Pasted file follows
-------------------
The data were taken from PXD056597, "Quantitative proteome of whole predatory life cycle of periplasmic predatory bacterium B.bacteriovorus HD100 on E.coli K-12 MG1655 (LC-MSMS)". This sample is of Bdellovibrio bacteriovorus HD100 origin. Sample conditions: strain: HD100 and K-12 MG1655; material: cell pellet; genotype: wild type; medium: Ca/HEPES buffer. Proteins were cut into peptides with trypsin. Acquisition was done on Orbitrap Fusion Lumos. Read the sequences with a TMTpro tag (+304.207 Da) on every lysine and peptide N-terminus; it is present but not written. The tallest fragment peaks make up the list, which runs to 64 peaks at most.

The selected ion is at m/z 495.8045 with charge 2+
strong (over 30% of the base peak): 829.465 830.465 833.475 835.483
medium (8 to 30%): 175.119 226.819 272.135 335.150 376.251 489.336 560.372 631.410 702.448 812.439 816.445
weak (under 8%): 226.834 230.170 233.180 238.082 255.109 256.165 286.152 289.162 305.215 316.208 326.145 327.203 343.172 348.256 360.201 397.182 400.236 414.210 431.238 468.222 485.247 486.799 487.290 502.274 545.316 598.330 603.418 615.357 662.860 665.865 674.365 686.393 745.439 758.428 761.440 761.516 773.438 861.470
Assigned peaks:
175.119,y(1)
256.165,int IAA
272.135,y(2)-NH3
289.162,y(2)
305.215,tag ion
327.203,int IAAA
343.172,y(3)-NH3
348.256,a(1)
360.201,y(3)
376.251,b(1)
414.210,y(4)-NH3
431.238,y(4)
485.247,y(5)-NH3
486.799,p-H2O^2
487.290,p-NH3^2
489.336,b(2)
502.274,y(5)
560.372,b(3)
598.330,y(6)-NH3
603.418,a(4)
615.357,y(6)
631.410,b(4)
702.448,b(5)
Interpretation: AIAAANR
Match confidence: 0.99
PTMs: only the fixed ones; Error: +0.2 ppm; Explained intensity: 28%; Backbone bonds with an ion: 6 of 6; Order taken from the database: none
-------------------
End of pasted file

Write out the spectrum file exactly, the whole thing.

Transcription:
The data were taken from PXD056597, "Quantitative proteome of whole predatory life cycle of periplasmic predatory bacterium B.bacteriovorus HD100 on E.coli K-12 MG1655 (LC-MSMS)". This sample is of Bdellovibrio bacteriovorus HD100 origin. Sample conditions: strain: HD100 and K-12 MG1655; material: cell pellet; genotype: wild type; medium: Ca/HEPES buffer. Proteins were cut into peptides with trypsin. Acquisition was done on Orbitrap Fusion Lumos. Read the sequences with a TMTpro tag (+304.207 Da) on every lysine and peptide N-terminus; it is present but not written. The tallest fragment peaks make up the list, which runs to 64 peaks at most.

The selected ion is at m/z 495.8045 with charge 2+
strong (over 30% of the base peak): 829.465 830.465 833.475 835.483
medium (8 to 30%): 175.119 226.819 272.135 335.150 376.251 489.336 560.372 631.410 702.448 812.439 816.445
weak (under 8%): 226.834 230.170 233.180 238.082 255.109 256.165 286.152 289.162 305.215 316.208 326.145 327.203 343.172 348.256 360.201 397.182 400.236 414.210 431.238 468.222 485.247 486.799 487.290 502.274 545.316 598.330 603.418 615.357 662.860 665.865 674.365 686.393 745.439 758.428 761.440 761.516 773.438 861.470
Assigned peaks:
175.119,y(1)
256.165,int IAA
272.135,y(2)-NH3
289.162,y(2)
305.215,tag ion
327.203,int IAAA
343.172,y(3)-NH3
348.256,a(1)
360.201,y(3)
376.251,b(1)
414.210,y(4)-NH3
431.238,y(4)
485.247,y(5)-NH3
486.799,p-H2O^2
487.290,p-NH3^2
489.336,b(2)
502.274,y(5)
560.372,b(3)
598.330,y(6)-NH3
603.418,a(4)
615.357,y(6)
631.410,b(4)
702.448,b(5)
Interpretation: AIAAANR
Match confidence: 0.99
PTMs: only the fixed ones; Error: +0.2 ppm; Explained intensity: 28%; Backbone bonds with an ion: 6 of 6; Order taken from the database: none